FRA Releases GA-TN High-Speed Rail Record of Decision (Learn More)

The U.S. Department of Transportation’s Federal Railroad Administration (FRA) has released a Tier I combined Final Environmental Impact Statement and Record of Decision (FEIS/ROD) for the High-Speed Ground Transportation (HSGT) project that will ultimately connect Atlanta to Chattanooga, Tennessee.

Courtesy of GDOT
Courtesy of GDOT

What is High Speed Ground Transportation (HSGT)?​

HSGT is an option for the Atlanta to Chattanooga corridor for several reasons.

Mostly, because it can provide quick, reliable, environmentally friendly, and comfortable city- to city- travel at speeds of 180 mph or greater – getting you where you want to go faster.

The Atlanta to Chattanooga corridor has been a focus area in recent years for development of a new train system to improve transportation between the two cities.


Transportation demand is outpacing existing and planned roadway capacity between Atlanta and Chattanooga.

Currently, there are three major highways serving the corridor: I-75, US 41, and US 27.

These highways are projected to operate at or above capacity by the year 2025.

There is a need for additional capacity, but increasing vehicular capacity alone may not be an adequate strategy.

(Learn More. Courtesy of WYFF News 4 and YouTube. Posted on Apr 17, 2017)


This Tier I EIS will investigate and assess transportation, environmental and planning issues for potential HSGT service developed for the study.

The potential corridor alternatives will include, a variety of routes, station locations, operating plans and potential for phased implementation.

The study will also estimate ridership, capital and operating costs, revenue projections and economic impacts.


The purpose of the Atlanta – Chattanooga HSGT Project is to enhance intercity passenger mobility and economic growth between the metropolitan areas and airports of Atlanta, Georgia and Chattanooga, Tennessee by providing new, high-speed ground transportation passenger service.

The Project is also intended to provide faster and more reliable intercity travel in the corridor by providing an alternative to highway, intercity bus, and air travel in a manner that is safe, reliable, and cost-effective, while avoiding, minimizing, and mitigating impacts on the human and natural environment.


The FEIS/ROD marks the completion of the Tier I environmental review process under the National Environmental Policy Act (NEPA) and documents FRA’s identification of a preferred corridor.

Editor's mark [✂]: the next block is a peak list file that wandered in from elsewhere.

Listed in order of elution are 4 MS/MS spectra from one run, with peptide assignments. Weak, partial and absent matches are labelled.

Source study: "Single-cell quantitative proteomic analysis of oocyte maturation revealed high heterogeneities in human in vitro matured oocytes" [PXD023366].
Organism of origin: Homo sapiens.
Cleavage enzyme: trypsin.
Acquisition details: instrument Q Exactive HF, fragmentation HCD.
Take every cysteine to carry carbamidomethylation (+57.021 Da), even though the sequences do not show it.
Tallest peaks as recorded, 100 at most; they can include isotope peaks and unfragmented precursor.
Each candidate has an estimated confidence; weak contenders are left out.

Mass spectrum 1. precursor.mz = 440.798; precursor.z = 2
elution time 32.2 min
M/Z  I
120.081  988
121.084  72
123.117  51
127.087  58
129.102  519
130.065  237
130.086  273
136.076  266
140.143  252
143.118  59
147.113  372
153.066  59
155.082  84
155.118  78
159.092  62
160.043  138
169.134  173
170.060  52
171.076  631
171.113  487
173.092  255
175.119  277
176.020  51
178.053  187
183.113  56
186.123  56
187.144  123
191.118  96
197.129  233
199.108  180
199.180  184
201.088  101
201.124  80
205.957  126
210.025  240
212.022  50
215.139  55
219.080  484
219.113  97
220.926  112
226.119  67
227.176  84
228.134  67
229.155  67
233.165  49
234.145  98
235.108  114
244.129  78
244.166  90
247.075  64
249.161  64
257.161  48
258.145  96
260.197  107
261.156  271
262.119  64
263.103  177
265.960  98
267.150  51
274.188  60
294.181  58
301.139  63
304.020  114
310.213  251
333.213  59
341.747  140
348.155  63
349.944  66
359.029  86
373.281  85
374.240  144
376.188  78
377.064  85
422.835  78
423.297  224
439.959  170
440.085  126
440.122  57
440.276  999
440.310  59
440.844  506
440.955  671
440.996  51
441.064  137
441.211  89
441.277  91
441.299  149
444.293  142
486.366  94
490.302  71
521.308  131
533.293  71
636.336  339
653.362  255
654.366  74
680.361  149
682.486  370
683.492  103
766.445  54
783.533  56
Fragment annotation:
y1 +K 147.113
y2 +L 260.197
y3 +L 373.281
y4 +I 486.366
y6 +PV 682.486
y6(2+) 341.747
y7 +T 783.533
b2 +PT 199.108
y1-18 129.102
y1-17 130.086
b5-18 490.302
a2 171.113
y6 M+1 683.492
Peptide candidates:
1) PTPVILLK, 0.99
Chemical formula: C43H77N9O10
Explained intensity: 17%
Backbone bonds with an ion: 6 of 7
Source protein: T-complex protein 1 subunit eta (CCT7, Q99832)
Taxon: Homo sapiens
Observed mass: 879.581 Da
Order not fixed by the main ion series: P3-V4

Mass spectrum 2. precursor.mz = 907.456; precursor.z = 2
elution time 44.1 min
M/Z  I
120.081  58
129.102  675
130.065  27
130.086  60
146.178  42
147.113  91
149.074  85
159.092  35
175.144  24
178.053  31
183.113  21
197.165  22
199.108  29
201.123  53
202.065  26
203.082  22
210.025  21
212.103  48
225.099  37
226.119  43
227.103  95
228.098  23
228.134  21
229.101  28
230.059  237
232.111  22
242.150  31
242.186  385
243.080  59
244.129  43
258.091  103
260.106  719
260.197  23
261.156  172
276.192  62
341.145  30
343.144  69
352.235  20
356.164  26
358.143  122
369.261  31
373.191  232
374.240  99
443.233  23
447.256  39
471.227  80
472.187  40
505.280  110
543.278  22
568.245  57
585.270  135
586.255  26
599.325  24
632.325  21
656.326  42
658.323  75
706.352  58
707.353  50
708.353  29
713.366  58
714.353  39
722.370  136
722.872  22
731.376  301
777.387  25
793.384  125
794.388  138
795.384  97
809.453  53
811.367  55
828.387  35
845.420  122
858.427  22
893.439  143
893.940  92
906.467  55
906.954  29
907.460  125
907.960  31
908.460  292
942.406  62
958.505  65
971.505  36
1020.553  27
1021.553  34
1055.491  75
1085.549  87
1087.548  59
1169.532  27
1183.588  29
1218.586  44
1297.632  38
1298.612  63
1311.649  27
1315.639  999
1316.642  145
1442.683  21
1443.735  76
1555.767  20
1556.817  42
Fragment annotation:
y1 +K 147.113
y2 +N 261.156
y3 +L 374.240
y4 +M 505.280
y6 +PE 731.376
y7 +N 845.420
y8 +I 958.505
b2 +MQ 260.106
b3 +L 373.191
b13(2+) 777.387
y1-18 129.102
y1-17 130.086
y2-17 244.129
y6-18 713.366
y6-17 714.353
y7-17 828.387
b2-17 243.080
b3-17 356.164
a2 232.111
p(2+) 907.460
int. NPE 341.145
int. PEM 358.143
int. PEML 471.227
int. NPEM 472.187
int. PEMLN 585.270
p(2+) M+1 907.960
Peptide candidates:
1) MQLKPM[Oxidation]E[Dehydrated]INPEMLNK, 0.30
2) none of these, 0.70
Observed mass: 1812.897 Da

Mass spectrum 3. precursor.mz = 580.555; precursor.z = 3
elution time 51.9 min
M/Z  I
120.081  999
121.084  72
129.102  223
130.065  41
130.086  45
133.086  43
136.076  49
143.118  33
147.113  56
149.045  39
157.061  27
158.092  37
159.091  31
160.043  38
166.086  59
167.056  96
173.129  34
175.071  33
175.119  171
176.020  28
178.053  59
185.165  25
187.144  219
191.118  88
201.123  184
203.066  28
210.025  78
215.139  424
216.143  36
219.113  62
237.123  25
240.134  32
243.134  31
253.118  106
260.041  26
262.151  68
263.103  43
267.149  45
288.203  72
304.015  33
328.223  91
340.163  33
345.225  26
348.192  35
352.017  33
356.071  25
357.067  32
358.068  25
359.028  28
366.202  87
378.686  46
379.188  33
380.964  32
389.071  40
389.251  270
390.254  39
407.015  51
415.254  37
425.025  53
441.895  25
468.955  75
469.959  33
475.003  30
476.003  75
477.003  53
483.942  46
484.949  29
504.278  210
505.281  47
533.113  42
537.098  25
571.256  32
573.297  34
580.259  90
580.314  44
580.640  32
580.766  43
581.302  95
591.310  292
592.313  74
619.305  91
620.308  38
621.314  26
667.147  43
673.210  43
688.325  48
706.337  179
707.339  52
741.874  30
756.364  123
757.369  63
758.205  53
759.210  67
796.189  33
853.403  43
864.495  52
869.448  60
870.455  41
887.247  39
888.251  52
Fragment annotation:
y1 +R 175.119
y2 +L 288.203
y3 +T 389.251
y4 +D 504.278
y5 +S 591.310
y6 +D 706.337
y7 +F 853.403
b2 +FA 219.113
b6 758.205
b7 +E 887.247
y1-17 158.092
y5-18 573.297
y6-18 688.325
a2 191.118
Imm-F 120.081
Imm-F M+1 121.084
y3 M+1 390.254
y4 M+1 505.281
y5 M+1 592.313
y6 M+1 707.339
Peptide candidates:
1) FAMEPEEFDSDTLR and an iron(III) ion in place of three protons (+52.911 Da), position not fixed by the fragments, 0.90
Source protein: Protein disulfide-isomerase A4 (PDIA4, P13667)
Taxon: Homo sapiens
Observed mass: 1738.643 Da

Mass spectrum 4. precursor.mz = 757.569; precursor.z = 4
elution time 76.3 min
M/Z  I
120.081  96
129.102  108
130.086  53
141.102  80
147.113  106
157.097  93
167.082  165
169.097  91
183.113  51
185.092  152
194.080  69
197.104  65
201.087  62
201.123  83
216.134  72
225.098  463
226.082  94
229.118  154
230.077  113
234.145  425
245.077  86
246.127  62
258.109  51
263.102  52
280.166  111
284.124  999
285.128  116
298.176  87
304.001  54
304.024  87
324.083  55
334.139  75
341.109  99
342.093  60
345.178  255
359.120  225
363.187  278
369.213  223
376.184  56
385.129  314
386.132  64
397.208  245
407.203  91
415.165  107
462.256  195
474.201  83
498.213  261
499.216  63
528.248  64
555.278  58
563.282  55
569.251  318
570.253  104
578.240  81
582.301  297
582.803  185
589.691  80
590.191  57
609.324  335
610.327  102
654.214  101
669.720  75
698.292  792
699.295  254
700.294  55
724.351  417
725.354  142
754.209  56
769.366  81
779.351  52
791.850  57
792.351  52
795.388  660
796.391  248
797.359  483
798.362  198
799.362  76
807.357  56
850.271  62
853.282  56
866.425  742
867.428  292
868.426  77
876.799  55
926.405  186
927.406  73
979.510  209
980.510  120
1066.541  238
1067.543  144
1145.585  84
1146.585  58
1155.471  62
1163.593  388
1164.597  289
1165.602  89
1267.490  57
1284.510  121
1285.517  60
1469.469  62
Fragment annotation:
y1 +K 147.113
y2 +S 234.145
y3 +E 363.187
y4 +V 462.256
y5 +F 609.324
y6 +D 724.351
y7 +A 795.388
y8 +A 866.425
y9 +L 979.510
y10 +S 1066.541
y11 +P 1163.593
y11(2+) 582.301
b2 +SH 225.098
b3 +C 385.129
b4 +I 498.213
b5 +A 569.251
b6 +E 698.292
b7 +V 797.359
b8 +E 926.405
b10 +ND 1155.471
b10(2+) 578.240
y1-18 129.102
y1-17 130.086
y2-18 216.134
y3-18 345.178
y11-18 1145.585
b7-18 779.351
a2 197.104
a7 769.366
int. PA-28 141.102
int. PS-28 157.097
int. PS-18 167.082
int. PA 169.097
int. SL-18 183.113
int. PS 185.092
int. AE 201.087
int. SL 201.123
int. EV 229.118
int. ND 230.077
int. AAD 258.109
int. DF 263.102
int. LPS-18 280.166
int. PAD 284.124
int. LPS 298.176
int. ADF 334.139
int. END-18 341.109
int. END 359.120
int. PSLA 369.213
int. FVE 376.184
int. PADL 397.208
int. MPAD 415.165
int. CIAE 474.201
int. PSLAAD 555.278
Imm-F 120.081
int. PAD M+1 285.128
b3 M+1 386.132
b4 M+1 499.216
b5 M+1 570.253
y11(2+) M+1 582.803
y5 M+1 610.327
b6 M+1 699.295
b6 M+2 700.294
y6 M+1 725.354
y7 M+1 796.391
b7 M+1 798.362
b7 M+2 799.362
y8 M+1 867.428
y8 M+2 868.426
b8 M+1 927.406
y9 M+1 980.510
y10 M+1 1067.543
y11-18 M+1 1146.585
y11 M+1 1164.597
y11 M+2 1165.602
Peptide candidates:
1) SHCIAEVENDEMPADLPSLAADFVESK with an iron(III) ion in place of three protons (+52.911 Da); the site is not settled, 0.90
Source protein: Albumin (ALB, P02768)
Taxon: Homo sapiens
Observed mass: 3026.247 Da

The HSGT project would run approximately 120 miles along Interstate 75 and provide a competitive and more reliable transportation choice for people traveling between Atlanta and Chattanooga.

The chosen corridor includes eight rail stations and is estimated to take 88 minutes of travel time from the first to last station along the corridor.

The route would begin on the east side of Hartsfield-Jackson Atlanta International Airport (HJAIA) at the proposed HJAIA/Southern Crescent Station and end at a proposed downtown Chattanooga station.

Heath Hall, FRA Deputy Administrator
Heath Hall, FRA Deputy Administrator

“This combined FEIS and ROD is a product of nine years’ work from FRA and its state partners,” said FRA Deputy Administrator Heath Hall.

“The administration is working diligently to remove barriers, which slow down the environmental process so that people can get to work rebuilding the nation’s infrastructure.”

The Georgia Department of Transportation (GDOT) studied the corridor as part of Georgia’s 1997 Intercity Rail Plan, which recommended further study – specifically with an emphasis on high-speed rail service.

During the scoping process of the study, GDOT and the Tennessee Department of Transportation (TDOT) identified 15 unique corridors between Atlanta and Chattanooga.

GDOT and TDOT then subjected those corridors to a screening process and ultimately narrowed down three corridors for the FEIS.

The FEIS/ROD provides information on train technology, maximum operating speeds and station location options.

However, decisions on these issues, as well as the exact alignment within the preferred corridor, will be part of a Tier II NEPA study, if additional funding is secured.


For more information on the HSGT project, visit FRA’s Atlanta – Chattanooga High-Speed Ground Transportation Page.External Link